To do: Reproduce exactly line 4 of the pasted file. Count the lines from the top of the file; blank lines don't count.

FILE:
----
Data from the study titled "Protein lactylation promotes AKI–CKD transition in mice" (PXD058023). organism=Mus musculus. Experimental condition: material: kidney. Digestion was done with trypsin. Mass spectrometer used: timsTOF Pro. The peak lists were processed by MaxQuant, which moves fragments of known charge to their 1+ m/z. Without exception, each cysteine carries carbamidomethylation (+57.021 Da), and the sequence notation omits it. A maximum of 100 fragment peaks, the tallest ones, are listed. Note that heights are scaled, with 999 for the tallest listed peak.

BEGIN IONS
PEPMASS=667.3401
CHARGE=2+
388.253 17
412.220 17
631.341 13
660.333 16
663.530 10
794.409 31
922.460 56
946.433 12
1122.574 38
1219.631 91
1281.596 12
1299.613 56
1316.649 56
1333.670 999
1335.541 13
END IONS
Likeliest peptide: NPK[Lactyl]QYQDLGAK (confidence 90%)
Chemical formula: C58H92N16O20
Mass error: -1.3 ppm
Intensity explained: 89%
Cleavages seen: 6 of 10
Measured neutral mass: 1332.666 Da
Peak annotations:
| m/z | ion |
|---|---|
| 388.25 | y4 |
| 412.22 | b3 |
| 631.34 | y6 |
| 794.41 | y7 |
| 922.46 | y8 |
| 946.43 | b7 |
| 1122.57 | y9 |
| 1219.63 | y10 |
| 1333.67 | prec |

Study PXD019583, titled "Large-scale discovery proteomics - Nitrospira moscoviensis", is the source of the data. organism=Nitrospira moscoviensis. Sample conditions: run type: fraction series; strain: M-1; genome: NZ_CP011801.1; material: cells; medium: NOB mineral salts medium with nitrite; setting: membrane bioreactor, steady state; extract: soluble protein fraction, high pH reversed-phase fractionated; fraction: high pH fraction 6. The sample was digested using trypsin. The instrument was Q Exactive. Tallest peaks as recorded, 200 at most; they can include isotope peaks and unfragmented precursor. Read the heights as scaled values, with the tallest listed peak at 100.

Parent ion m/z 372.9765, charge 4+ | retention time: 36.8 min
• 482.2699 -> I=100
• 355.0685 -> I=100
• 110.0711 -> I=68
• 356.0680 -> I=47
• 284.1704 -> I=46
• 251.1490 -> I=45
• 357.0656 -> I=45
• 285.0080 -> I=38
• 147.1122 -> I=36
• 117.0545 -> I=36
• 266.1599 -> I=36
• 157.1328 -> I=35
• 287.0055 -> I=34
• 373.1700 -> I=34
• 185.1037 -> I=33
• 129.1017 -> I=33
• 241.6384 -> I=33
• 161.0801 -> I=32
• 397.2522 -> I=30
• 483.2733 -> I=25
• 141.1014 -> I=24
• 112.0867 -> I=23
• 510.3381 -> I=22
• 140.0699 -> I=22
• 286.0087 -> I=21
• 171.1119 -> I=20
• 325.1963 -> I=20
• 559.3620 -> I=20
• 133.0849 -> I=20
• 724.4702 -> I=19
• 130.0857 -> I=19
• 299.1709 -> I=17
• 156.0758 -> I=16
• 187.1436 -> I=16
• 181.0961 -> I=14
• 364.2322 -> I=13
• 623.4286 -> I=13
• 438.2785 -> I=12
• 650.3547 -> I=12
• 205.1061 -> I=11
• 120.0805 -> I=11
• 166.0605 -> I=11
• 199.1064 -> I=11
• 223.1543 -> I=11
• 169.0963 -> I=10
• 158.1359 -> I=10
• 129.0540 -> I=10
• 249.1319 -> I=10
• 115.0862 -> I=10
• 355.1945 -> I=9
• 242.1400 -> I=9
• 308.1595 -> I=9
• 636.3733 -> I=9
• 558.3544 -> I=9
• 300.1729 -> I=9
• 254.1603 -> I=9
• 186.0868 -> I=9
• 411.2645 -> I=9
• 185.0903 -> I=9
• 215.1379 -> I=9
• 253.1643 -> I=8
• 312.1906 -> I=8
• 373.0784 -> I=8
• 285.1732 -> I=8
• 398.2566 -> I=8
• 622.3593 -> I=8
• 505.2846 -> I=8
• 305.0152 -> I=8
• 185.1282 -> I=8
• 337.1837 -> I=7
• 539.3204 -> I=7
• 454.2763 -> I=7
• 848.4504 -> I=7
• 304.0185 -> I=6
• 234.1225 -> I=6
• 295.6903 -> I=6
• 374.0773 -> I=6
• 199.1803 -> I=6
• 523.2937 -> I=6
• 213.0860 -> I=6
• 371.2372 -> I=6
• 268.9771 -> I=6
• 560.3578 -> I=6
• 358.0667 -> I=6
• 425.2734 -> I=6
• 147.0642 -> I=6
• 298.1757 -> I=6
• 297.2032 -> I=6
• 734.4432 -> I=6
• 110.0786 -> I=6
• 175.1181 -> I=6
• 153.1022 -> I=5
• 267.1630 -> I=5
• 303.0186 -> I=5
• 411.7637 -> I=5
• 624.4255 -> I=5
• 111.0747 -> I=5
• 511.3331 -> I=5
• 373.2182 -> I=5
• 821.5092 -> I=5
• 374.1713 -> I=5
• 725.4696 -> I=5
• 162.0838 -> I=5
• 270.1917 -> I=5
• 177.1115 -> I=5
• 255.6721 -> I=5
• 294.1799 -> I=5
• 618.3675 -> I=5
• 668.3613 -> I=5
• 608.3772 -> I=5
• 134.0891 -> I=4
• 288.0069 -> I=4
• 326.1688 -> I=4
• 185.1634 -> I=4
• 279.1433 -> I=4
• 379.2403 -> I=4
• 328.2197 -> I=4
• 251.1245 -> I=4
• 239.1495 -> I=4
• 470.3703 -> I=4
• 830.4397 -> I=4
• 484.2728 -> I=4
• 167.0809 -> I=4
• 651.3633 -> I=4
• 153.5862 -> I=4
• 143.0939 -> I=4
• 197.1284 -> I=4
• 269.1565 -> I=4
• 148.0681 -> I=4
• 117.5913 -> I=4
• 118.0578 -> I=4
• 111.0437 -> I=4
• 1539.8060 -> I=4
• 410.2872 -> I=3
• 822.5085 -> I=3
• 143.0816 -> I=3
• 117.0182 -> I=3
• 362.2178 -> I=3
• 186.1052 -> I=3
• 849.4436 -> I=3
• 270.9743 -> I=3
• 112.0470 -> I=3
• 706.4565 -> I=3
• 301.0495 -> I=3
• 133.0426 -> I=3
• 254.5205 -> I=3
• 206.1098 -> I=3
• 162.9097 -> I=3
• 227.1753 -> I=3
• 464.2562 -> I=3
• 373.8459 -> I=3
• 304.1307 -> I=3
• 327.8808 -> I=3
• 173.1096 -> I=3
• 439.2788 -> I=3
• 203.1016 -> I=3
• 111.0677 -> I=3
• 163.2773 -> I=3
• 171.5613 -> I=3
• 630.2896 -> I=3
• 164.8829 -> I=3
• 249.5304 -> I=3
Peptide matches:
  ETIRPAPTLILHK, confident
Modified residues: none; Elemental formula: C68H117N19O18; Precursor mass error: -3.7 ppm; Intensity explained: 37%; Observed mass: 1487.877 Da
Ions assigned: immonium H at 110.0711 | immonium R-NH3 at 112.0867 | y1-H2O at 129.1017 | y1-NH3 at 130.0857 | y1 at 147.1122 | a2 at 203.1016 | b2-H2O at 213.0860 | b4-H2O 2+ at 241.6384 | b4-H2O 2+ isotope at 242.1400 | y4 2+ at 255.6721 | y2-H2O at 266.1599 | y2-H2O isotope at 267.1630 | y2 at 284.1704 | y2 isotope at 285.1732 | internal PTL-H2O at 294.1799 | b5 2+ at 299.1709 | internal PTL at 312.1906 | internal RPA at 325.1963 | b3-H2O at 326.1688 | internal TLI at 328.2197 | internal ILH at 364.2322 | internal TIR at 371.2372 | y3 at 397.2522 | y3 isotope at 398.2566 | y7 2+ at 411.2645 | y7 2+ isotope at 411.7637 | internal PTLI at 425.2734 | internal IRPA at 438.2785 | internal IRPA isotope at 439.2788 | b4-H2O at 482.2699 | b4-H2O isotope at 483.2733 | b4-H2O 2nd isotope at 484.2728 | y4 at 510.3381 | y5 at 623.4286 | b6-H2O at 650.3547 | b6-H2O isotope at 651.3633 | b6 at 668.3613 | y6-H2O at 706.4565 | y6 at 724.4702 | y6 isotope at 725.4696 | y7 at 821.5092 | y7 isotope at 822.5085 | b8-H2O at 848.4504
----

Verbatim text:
CHARGE=2+